Toronto paramedics are sounding the alarm on the additional workload and stress they face due to more COVID-19-related medical calls and an increase in cases.
The union that represents them says more help is needed on the front lines to ease the tension.
“It’s stressful. It is demoralizing. We are completely exhausted and beaten, ”says a paramedic who spoke to CityNews, but chose not to be identified, in order to protect him from any consequences for speaking out.
“We come into work every day knowing that overtime has been requested, that we are short-staffed, that the volume of calls is critical,” he said. “We’re really running half empty.”
He describes a typical day as a day without bathroom breaks, quick meals sitting on the bumper of an ambulance, continually disinfecting vehicles and constantly changing personal protective equipment (PPE) between calls.
Mike Merriman, president of the CUPE Local 416 paramedic unit, believes more full-time employees could be hired.
“They’ve reached the breaking point,” Merriman said. “There weren’t enough staff before COVID and they didn’t add any additional paramedics during COVID.”
Toronto Paramedic Services told CityNews that there are currently 1,119 full-time physicians and 243 part-time. Only 166 were hired last year to cover attrition.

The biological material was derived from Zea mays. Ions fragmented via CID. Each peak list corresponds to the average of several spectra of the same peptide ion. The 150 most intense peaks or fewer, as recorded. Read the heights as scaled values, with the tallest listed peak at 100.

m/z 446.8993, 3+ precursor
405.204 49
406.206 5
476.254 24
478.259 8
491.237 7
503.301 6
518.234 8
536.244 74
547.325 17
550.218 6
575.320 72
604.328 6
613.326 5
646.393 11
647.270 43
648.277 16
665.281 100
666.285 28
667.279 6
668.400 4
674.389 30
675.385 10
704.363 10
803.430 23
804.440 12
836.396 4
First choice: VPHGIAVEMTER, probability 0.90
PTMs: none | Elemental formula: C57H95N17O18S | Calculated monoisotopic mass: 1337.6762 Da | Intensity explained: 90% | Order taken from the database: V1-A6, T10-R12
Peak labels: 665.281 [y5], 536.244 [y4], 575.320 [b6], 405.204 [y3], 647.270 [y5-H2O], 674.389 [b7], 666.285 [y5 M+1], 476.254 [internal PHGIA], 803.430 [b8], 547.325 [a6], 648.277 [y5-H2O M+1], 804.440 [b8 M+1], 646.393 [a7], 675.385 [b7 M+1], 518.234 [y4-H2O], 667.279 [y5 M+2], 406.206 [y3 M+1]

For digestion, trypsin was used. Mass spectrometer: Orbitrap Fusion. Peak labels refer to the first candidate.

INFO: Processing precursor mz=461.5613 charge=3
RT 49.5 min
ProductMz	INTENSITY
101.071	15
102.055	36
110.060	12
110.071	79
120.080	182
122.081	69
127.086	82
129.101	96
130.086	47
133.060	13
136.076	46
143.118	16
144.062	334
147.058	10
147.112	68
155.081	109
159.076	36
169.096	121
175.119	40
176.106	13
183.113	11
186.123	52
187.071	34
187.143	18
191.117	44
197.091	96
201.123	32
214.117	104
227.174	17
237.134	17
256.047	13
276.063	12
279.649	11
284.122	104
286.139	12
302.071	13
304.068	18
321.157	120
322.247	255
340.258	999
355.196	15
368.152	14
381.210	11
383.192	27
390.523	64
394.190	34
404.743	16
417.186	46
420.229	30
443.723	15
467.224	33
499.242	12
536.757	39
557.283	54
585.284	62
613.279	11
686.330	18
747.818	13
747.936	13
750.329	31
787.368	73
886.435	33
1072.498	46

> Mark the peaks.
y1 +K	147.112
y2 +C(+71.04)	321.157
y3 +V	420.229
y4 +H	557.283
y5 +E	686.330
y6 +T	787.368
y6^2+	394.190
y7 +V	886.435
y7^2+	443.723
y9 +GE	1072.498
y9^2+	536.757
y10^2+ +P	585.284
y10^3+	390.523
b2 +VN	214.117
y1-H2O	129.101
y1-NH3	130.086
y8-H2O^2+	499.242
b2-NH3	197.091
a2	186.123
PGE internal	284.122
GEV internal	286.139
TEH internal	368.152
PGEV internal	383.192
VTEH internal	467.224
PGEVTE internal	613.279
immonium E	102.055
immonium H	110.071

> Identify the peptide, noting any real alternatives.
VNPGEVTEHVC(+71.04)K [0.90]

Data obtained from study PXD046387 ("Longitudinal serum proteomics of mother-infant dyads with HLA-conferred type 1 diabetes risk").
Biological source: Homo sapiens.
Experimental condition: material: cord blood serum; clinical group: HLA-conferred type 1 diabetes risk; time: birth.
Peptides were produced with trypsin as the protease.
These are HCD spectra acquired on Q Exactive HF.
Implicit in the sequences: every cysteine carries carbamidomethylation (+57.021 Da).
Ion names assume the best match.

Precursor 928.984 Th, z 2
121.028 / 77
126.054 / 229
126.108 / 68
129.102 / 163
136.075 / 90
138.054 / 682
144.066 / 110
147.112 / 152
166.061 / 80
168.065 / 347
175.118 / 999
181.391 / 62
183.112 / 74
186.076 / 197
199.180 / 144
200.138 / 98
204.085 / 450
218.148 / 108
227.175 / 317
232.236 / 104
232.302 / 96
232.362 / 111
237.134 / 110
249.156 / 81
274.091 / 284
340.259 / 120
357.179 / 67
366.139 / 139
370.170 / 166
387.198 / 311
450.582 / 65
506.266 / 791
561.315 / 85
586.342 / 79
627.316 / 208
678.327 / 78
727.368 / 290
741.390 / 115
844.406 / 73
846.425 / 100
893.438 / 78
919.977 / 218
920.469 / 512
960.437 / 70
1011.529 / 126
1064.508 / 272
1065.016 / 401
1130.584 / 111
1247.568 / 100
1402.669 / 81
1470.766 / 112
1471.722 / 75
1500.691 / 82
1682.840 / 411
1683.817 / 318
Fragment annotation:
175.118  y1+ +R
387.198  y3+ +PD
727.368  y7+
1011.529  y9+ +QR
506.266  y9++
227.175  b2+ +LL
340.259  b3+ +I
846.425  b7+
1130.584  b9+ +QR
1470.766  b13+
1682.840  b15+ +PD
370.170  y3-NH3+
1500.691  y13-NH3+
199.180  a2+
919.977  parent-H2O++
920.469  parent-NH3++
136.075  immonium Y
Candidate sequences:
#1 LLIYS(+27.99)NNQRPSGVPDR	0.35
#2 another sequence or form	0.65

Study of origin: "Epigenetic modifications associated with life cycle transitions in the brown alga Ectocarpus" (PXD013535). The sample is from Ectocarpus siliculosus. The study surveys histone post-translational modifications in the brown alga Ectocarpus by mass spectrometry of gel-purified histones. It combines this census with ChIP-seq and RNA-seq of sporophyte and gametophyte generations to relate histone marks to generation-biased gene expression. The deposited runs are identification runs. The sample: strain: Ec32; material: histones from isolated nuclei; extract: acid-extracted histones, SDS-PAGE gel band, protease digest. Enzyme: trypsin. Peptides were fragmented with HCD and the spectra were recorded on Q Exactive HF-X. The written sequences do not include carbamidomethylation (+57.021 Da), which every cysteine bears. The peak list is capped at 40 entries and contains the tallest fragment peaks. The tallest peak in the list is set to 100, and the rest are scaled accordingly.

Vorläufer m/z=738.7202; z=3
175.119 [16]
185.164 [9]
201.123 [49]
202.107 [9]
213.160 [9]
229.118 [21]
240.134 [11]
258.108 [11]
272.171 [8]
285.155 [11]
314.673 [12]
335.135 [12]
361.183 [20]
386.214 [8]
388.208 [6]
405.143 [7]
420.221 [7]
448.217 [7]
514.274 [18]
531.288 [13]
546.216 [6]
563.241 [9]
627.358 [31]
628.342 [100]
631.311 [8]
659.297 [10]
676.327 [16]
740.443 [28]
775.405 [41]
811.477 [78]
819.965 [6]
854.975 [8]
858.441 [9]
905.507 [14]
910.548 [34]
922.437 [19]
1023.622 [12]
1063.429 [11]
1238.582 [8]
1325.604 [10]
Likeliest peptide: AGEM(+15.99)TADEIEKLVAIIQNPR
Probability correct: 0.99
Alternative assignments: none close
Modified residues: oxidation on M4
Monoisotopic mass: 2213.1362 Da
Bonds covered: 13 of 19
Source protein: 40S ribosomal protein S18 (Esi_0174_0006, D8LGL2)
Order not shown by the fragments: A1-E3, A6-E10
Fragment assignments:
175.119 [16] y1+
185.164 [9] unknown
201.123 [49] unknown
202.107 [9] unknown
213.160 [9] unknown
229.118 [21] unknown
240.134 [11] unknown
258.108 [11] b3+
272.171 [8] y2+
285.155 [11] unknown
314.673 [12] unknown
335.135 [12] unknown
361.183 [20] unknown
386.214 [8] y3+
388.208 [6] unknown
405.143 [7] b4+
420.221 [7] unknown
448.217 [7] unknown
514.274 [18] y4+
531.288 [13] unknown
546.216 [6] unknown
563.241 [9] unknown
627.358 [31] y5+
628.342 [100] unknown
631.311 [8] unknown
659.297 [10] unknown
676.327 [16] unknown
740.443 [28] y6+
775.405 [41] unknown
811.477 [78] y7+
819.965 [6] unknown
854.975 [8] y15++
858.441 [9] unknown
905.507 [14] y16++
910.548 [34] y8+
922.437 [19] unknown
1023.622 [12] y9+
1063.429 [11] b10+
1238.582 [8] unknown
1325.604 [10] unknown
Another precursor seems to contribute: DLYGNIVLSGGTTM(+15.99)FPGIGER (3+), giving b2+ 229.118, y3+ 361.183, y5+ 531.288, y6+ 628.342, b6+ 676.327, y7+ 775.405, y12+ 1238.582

When it comes to any additional support, Paramedic Gord McEachen said the primary focus is on communicating with staff about their needs.
“We have been very diligent in providing the most recent information from our colleagues in public health,” he said. “So we really tried to improve our level of mental health support for staff with various entry points.
According to the latest data, the number of paramedic emergency calls in 2020 was the lowest since 2016. There were 307,873 calls last year compared to 336,573 in 2019. Despite the decline in call volumes, paramedics say the cost is much higher. higher due to the pandemic.
The paramedic who spoke to CityNews stressed that he was not complaining. He enjoys his job, understands the importance and appreciates the extra effort that other frontline workers put in. But he worries about his safety while trying to take care of others at the same time.
“I’m still reluctant to go home and kiss my new wife after a day where we’ve seen a lot of COVID patients,” he said. “I mean sometimes I won’t even go upstairs. I’m gonna hang out in my basement.